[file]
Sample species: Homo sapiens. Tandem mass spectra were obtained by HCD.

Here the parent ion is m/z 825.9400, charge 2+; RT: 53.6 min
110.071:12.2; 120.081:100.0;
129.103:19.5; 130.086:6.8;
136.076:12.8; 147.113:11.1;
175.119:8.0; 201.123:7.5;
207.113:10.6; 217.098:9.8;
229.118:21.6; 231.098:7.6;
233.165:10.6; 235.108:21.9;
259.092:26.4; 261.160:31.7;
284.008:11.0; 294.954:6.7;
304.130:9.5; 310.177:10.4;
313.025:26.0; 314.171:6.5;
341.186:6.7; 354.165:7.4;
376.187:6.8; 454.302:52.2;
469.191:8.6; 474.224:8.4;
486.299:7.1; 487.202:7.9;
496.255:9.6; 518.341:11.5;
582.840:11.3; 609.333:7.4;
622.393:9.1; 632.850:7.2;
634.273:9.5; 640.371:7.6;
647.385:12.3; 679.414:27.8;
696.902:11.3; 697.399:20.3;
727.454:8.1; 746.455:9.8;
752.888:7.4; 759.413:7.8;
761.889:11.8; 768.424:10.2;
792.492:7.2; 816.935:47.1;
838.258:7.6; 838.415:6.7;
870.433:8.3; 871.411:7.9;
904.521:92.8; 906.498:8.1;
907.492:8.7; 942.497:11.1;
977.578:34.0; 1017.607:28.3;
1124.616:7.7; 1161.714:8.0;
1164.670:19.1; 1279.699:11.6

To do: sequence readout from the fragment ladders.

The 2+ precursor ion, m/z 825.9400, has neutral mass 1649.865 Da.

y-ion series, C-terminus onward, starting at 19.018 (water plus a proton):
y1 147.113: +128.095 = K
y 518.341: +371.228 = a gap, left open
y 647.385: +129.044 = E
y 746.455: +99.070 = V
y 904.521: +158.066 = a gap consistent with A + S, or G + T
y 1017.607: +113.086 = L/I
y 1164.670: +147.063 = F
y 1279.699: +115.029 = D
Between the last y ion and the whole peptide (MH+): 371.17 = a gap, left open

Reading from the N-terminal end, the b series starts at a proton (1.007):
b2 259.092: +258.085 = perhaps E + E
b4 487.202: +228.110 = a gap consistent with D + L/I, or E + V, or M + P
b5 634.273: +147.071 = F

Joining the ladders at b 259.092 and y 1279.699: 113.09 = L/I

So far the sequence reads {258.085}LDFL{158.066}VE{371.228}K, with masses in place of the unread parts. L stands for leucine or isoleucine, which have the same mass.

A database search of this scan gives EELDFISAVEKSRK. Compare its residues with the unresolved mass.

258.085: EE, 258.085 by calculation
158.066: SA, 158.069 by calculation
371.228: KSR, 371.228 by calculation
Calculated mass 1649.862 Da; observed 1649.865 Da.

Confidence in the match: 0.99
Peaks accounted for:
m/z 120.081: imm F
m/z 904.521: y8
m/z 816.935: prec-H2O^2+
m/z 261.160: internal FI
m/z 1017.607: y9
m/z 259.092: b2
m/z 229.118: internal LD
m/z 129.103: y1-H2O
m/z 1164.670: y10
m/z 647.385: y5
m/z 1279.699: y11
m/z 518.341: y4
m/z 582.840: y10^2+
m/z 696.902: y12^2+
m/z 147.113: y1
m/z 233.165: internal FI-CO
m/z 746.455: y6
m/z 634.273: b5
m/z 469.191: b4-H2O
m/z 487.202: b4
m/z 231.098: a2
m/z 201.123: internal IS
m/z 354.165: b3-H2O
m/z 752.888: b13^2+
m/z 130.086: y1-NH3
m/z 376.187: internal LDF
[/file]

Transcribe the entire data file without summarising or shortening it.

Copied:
Sample species: Homo sapiens. Tandem mass spectra were obtained by HCD.

Here the parent ion is m/z 825.9400, charge 2+; RT: 53.6 min
110.071:12.2; 120.081:100.0;
129.103:19.5; 130.086:6.8;
136.076:12.8; 147.113:11.1;
175.119:8.0; 201.123:7.5;
207.113:10.6; 217.098:9.8;
229.118:21.6; 231.098:7.6;
233.165:10.6; 235.108:21.9;
259.092:26.4; 261.160:31.7;
284.008:11.0; 294.954:6.7;
304.130:9.5; 310.177:10.4;
313.025:26.0; 314.171:6.5;
341.186:6.7; 354.165:7.4;
376.187:6.8; 454.302:52.2;
469.191:8.6; 474.224:8.4;
486.299:7.1; 487.202:7.9;
496.255:9.6; 518.341:11.5;
582.840:11.3; 609.333:7.4;
622.393:9.1; 632.850:7.2;
634.273:9.5; 640.371:7.6;
647.385:12.3; 679.414:27.8;
696.902:11.3; 697.399:20.3;
727.454:8.1; 746.455:9.8;
752.888:7.4; 759.413:7.8;
761.889:11.8; 768.424:10.2;
792.492:7.2; 816.935:47.1;
838.258:7.6; 838.415:6.7;
870.433:8.3; 871.411:7.9;
904.521:92.8; 906.498:8.1;
907.492:8.7; 942.497:11.1;
977.578:34.0; 1017.607:28.3;
1124.616:7.7; 1161.714:8.0;
1164.670:19.1; 1279.699:11.6

To do: sequence readout from the fragment ladders.

The 2+ precursor ion, m/z 825.9400, has neutral mass 1649.865 Da.

y-ion series, C-terminus onward, starting at 19.018 (water plus a proton):
y1 147.113: +128.095 = K
y 518.341: +371.228 = a gap, left open
y 647.385: +129.044 = E
y 746.455: +99.070 = V
y 904.521: +158.066 = a gap consistent with A + S, or G + T
y 1017.607: +113.086 = L/I
y 1164.670: +147.063 = F
y 1279.699: +115.029 = D
Between the last y ion and the whole peptide (MH+): 371.17 = a gap, left open

Reading from the N-terminal end, the b series starts at a proton (1.007):
b2 259.092: +258.085 = perhaps E + E
b4 487.202: +228.110 = a gap consistent with D + L/I, or E + V, or M + P
b5 634.273: +147.071 = F

Joining the ladders at b 259.092 and y 1279.699: 113.09 = L/I

So far the sequence reads {258.085}LDFL{158.066}VE{371.228}K, with masses in place of the unread parts. L stands for leucine or isoleucine, which have the same mass.

A database search of this scan gives EELDFISAVEKSRK. Compare its residues with the unresolved mass.

258.085: EE, 258.085 by calculation
158.066: SA, 158.069 by calculation
371.228: KSR, 371.228 by calculation
Calculated mass 1649.862 Da; observed 1649.865 Da.

Confidence in the match: 0.99
Peaks accounted for:
m/z 120.081: imm F
m/z 904.521: y8
m/z 816.935: prec-H2O^2+
m/z 261.160: internal FI
m/z 1017.607: y9
m/z 259.092: b2
m/z 229.118: internal LD
m/z 129.103: y1-H2O
m/z 1164.670: y10
m/z 647.385: y5
m/z 1279.699: y11
m/z 518.341: y4
m/z 582.840: y10^2+
m/z 696.902: y12^2+
m/z 147.113: y1
m/z 233.165: internal FI-CO
m/z 746.455: y6
m/z 634.273: b5
m/z 469.191: b4-H2O
m/z 487.202: b4
m/z 231.098: a2
m/z 201.123: internal IS
m/z 354.165: b3-H2O
m/z 752.888: b13^2+
m/z 130.086: y1-NH3
m/z 376.187: internal LDF